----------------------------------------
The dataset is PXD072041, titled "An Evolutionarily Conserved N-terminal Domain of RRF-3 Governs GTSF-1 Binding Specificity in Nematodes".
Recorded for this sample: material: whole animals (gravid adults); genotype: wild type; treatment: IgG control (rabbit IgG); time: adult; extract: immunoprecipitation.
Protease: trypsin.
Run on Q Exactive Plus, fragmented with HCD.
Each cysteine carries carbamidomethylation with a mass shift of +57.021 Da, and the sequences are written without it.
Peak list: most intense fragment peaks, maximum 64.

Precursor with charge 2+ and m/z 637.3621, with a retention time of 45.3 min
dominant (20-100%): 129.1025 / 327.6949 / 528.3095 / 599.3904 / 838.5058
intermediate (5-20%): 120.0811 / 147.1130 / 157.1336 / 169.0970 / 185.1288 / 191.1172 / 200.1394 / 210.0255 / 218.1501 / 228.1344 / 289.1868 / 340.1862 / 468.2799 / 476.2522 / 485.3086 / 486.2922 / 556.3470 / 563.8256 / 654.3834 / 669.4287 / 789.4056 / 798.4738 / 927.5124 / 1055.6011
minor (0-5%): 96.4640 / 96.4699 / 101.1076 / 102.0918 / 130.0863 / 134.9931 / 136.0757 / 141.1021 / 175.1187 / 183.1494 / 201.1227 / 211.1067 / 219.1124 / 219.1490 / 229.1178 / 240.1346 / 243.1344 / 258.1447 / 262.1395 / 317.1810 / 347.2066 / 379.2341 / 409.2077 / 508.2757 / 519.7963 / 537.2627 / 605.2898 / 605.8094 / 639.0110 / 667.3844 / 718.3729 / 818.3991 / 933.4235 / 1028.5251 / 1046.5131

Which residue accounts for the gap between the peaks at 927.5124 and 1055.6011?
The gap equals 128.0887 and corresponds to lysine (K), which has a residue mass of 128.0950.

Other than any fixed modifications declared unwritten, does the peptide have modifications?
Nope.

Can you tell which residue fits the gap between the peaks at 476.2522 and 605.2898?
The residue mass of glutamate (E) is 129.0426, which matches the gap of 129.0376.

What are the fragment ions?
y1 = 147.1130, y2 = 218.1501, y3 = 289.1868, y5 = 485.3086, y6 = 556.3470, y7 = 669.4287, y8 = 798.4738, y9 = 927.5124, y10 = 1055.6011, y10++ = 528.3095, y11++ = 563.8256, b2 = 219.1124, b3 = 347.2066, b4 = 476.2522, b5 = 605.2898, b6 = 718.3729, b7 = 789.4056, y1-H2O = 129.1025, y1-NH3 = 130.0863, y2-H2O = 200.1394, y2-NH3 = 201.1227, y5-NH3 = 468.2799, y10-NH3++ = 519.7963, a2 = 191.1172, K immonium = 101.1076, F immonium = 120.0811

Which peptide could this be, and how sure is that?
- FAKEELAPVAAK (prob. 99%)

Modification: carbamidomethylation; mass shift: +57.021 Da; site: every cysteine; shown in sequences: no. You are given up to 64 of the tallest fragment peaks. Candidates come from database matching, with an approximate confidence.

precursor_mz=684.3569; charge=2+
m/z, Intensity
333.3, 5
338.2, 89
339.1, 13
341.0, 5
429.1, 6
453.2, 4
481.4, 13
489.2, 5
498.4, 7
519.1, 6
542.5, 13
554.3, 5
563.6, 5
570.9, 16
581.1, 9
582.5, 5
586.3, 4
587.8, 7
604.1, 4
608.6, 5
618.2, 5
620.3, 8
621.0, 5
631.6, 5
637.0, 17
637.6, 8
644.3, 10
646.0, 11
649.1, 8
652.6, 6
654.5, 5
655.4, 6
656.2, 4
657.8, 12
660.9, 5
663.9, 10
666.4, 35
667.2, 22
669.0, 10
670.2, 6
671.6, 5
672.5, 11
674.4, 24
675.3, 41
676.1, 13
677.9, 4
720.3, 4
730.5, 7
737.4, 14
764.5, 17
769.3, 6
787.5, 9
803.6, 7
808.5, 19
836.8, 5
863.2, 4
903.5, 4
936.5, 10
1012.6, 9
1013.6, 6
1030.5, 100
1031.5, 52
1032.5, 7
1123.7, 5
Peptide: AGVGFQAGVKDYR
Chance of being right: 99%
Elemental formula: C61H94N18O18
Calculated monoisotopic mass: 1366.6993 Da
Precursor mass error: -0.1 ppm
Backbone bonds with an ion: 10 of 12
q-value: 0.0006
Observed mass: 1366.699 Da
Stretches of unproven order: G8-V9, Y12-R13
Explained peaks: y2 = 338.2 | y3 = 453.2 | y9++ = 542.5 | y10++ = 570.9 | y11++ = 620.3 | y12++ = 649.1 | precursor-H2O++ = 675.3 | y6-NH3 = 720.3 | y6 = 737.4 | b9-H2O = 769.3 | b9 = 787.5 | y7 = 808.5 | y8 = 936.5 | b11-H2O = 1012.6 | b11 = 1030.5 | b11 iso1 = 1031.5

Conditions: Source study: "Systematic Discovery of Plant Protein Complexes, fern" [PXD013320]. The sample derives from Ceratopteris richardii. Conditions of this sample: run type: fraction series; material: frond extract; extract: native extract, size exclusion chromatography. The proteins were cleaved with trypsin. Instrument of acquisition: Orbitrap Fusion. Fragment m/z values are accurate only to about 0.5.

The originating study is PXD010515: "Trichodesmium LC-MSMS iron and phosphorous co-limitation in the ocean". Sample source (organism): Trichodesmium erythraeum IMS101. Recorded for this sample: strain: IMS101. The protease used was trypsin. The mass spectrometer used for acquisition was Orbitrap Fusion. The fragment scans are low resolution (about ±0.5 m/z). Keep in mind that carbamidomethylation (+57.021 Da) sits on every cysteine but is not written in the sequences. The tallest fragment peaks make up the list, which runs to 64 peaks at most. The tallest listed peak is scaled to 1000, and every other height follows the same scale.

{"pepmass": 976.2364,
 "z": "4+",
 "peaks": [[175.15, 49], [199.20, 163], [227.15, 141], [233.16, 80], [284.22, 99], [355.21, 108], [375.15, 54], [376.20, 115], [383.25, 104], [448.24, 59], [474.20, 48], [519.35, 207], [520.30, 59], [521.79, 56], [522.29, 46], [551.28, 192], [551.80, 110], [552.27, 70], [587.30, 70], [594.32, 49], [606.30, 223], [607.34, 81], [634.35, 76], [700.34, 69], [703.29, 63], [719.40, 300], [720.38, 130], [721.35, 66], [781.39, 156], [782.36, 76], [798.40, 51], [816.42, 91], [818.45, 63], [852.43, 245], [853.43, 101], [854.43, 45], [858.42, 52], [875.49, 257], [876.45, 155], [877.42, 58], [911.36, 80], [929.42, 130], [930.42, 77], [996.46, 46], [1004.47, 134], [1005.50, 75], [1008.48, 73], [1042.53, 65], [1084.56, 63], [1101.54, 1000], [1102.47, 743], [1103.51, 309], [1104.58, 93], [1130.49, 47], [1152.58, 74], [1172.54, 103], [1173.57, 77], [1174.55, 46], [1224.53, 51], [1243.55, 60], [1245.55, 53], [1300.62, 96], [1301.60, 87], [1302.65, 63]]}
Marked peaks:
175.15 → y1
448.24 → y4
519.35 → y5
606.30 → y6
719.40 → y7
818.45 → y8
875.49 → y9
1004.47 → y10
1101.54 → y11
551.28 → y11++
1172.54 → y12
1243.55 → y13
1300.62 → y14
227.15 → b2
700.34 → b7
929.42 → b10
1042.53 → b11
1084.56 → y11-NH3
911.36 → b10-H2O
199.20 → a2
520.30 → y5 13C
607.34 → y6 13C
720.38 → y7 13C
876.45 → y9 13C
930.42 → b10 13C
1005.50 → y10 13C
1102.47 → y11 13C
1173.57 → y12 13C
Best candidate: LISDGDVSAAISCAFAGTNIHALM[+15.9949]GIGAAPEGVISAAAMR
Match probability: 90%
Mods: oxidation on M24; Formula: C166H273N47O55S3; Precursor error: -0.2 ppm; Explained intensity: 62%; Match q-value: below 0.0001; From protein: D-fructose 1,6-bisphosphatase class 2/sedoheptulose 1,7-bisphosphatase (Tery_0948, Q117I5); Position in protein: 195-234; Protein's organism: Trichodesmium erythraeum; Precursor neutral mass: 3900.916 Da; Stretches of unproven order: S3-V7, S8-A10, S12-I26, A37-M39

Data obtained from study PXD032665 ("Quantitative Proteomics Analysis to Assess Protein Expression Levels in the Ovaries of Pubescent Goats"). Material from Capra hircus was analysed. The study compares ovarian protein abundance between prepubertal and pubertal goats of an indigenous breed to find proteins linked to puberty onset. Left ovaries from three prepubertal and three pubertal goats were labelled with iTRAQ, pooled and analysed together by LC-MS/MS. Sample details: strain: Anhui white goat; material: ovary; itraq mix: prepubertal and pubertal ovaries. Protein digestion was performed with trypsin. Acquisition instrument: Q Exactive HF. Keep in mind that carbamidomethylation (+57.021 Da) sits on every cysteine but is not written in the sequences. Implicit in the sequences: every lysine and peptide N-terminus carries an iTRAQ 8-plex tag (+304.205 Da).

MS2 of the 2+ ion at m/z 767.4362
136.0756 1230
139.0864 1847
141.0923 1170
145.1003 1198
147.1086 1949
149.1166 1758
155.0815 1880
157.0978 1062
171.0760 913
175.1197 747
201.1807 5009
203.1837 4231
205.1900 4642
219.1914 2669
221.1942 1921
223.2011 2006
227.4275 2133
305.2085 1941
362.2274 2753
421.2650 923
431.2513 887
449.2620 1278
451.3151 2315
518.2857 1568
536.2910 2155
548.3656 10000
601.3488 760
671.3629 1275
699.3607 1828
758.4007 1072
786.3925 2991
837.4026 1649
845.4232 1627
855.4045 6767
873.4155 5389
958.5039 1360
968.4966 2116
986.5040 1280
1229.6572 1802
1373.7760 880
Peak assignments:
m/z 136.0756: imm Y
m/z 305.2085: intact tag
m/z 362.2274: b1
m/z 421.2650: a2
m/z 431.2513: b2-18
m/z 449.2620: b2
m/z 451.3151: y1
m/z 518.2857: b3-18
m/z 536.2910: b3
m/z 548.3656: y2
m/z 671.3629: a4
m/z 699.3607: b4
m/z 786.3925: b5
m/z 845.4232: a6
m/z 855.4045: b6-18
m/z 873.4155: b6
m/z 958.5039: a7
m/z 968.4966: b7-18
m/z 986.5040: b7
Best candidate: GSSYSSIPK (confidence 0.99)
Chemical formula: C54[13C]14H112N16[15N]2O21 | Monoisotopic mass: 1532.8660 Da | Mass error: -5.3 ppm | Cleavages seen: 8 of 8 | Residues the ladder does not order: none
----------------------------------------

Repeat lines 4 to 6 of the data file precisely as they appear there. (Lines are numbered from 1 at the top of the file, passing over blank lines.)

Run on Q Exactive Plus, fragmented with HCD.
Each cysteine carries carbamidomethylation with a mass shift of +57.021 Da, and the sequences are written without it.
Peak list: most intense fragment peaks, maximum 64.